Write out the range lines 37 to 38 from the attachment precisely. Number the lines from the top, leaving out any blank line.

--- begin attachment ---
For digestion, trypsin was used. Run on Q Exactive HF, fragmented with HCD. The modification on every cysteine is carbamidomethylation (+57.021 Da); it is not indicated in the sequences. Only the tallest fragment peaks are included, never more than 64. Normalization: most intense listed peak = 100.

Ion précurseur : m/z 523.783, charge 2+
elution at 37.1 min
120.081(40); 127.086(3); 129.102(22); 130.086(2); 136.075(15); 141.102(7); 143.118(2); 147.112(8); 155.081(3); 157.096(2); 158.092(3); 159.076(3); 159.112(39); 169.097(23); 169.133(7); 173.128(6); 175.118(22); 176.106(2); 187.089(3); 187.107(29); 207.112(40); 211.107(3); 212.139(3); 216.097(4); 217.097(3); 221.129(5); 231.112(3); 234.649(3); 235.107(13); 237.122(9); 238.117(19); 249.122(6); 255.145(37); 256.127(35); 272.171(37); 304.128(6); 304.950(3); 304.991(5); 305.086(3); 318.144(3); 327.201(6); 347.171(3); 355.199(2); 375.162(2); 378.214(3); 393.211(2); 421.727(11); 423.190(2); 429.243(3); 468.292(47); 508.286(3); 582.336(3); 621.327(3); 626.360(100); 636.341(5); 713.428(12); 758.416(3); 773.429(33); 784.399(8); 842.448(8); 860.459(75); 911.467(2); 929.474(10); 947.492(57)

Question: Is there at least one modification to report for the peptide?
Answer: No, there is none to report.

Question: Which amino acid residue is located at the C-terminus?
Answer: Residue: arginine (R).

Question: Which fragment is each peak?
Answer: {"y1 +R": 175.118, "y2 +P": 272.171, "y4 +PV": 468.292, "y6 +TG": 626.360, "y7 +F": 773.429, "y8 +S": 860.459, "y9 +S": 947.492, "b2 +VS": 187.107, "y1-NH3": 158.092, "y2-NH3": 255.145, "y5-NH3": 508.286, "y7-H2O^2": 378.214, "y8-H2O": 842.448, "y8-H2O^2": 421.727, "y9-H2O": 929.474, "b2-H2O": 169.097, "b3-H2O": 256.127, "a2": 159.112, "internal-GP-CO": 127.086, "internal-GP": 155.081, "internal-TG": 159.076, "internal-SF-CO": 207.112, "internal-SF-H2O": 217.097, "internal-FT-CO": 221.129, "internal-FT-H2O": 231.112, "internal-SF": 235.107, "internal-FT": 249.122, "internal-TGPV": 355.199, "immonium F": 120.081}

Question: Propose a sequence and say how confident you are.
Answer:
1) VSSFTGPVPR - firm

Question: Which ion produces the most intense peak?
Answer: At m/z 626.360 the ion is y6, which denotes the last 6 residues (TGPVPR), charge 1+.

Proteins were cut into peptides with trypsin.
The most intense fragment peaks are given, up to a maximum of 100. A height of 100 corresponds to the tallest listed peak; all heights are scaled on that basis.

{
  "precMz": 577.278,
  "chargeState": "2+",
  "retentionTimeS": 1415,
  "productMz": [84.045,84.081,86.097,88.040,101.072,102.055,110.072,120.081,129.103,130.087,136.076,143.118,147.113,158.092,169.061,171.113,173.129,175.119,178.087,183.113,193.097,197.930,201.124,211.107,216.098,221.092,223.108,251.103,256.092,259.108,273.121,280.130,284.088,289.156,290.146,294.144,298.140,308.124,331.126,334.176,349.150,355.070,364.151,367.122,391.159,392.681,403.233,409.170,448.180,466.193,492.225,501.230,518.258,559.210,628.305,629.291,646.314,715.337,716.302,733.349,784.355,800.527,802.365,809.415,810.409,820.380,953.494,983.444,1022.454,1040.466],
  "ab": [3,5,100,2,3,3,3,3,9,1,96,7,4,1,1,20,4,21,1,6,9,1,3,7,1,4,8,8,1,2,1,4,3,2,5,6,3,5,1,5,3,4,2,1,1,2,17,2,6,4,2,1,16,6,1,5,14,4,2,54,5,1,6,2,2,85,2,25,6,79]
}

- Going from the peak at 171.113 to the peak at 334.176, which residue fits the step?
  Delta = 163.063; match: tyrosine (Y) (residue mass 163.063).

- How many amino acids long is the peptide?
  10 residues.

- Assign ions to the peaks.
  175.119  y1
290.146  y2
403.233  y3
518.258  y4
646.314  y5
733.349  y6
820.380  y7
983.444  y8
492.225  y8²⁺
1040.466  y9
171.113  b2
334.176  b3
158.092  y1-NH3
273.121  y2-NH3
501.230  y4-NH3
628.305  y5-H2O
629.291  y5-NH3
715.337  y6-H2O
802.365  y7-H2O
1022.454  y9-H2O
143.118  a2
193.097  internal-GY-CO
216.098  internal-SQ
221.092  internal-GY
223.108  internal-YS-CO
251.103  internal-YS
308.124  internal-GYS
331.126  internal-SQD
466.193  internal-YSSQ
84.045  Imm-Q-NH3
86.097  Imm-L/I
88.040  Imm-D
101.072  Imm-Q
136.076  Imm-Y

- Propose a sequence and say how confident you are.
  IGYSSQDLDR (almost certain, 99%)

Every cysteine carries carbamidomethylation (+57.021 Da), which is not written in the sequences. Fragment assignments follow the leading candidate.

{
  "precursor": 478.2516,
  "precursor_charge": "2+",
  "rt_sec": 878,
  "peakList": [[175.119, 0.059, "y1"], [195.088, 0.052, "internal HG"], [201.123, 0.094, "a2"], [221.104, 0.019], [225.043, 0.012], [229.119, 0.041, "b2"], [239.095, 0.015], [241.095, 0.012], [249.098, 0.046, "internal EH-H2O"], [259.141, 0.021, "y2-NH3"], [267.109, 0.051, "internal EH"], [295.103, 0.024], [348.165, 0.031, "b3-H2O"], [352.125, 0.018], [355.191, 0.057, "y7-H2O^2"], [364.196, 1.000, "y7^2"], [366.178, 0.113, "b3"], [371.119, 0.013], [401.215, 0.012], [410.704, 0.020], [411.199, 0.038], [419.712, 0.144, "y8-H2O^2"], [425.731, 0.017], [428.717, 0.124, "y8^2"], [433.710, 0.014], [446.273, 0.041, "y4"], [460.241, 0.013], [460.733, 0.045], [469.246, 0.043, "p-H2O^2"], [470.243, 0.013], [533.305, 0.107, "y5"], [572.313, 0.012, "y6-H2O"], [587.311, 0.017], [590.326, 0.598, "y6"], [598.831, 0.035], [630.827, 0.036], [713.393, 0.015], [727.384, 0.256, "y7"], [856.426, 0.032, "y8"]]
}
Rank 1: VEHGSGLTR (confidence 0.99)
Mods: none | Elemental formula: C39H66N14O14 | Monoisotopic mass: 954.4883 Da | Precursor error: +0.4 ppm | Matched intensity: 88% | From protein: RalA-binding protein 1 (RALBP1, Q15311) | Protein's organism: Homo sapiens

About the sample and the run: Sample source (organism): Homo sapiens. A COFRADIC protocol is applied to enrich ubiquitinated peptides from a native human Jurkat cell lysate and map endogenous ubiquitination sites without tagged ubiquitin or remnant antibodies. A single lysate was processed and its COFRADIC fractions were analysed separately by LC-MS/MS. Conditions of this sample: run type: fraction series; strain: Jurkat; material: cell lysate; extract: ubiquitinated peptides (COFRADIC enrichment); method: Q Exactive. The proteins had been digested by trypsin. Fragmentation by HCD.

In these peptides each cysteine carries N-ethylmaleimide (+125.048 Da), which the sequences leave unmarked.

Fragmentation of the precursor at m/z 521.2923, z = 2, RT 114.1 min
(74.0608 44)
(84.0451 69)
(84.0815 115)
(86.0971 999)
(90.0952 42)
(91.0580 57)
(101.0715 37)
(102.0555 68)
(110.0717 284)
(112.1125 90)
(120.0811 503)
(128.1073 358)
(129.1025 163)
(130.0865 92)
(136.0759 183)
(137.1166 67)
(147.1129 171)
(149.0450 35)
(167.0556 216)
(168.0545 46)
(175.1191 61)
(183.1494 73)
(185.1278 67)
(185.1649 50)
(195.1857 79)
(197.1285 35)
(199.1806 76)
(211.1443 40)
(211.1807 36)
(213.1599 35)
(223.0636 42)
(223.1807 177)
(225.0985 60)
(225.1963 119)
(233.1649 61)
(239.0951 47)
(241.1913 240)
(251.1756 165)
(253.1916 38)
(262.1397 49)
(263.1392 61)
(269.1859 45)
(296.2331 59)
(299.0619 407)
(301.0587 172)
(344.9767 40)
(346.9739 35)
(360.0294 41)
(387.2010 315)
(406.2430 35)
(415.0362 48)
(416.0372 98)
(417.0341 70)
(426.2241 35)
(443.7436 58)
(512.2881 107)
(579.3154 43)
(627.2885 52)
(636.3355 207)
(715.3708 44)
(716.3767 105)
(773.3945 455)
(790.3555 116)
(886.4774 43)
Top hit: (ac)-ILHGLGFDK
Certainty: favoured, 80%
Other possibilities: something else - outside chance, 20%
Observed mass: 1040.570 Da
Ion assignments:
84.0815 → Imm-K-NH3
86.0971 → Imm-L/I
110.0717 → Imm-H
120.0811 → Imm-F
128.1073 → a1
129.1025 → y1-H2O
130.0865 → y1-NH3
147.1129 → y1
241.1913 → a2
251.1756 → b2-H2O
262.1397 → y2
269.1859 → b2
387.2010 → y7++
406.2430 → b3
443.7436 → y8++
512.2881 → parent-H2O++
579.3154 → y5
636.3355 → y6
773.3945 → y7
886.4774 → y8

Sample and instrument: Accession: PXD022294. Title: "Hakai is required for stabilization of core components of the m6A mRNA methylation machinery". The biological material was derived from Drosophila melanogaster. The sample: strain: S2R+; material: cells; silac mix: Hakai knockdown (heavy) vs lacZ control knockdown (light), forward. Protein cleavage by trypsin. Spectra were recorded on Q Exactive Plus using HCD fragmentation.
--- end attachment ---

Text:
983.444  y8
492.225  y8²⁺